Lori Denoma had a normal life, until she didn't.

"I have never been in this kind of situation before, I'm not used to it," Denoma said at the First United Methodist Church's King's Corner building at First and Beech streets on Friday.

"It was a punch in the gut," she said.

"You wouldn't guess I would be homeless if I was me walking down the street and talking to you, because you have to put on a facade," Denoma said. "But inside it's horrible."

She was laid off from her job in the tourist town of Hot Springs, S.D. Other circumstances forced her to realize she could no longer remain there. So she and her fiance, who wasn't expecting this either, traveled to Casper where she has some family members, Denoma said. "So, boom, I am homeless."

Family members told her about the Wyoming Rescue Mission where she has been staying. That's been hard on her relationship because the mission segregates the sexes, but she understands why, she said.

She had to swallow her pride of not needing help when she went to the mission and again on Friday when she walked to King's Corner on the "point-in-time" count event. There, local and state government agencies and non-profit organizations tallied the number of homeless people in their communities and offered them services.

Gov. Matt Mead said Thursday the canvass is an important part of the state's 10-year program to identify and address the problems of homelessness. "The numbers will change up and down, but part of it is, without the point-in-time count we were just guessing about the need.”

The count itself, administered by volunteers overseen in part by Seton House, was among the agencies offering help to the homeless. They included Serve Wyoming, Celebrate Recovery, Self-Help Center, NOWCAP, Central Wyoming Counseling Center, Interfaith, the Wyoming Veterans Commission, Poverty Resistance, the Casper Housing Authority, the Casper-Natrona County Health Department, and dozens more.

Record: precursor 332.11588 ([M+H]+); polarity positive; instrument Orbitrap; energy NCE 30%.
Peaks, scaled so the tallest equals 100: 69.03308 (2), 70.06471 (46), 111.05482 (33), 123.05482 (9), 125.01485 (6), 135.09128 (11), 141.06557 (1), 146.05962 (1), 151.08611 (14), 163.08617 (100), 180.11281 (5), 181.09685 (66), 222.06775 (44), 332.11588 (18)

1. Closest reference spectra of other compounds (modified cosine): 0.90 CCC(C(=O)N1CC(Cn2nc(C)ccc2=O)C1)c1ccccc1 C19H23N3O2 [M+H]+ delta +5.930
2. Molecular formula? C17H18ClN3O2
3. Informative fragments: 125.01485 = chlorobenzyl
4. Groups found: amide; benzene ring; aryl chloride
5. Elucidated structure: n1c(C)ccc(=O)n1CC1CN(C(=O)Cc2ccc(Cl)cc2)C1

The intake process for the count starts with a question about where the person will be sleeping tonight, other people in the person's household, age, race, military service, medical needs, substance abuse issues, and crimes against them. Public agencies will use the confidential data to request federal funding for homeless programs.

Denoma said the process was initially daunting, but it offered more help than she thought possible.

She received a flu shot, toiletries, towels, food, blankets, "everything to make things more comfortable," and a haircut, she said. Her barber, Courtney Hickle of the Casper Re-entry Center, also gave her hair care products to help her through the week.

Denoma is serious about moving on, she said. "I'm just trying to work my way up, get a job, and eventually have my own place."

Later in the day, event organizer Brandy Smouse of the Casper Housing Authority, said the turnout far exceeded her expectations and hopes to keep an outreach going in the community.

It always will be a struggle to serve the homeless but Smouse said she sees hope with what agencies are doing for shelter, food and transportation. "It's an opportunity to find out what your resources are, and at least try and help make a dent in the community for these people."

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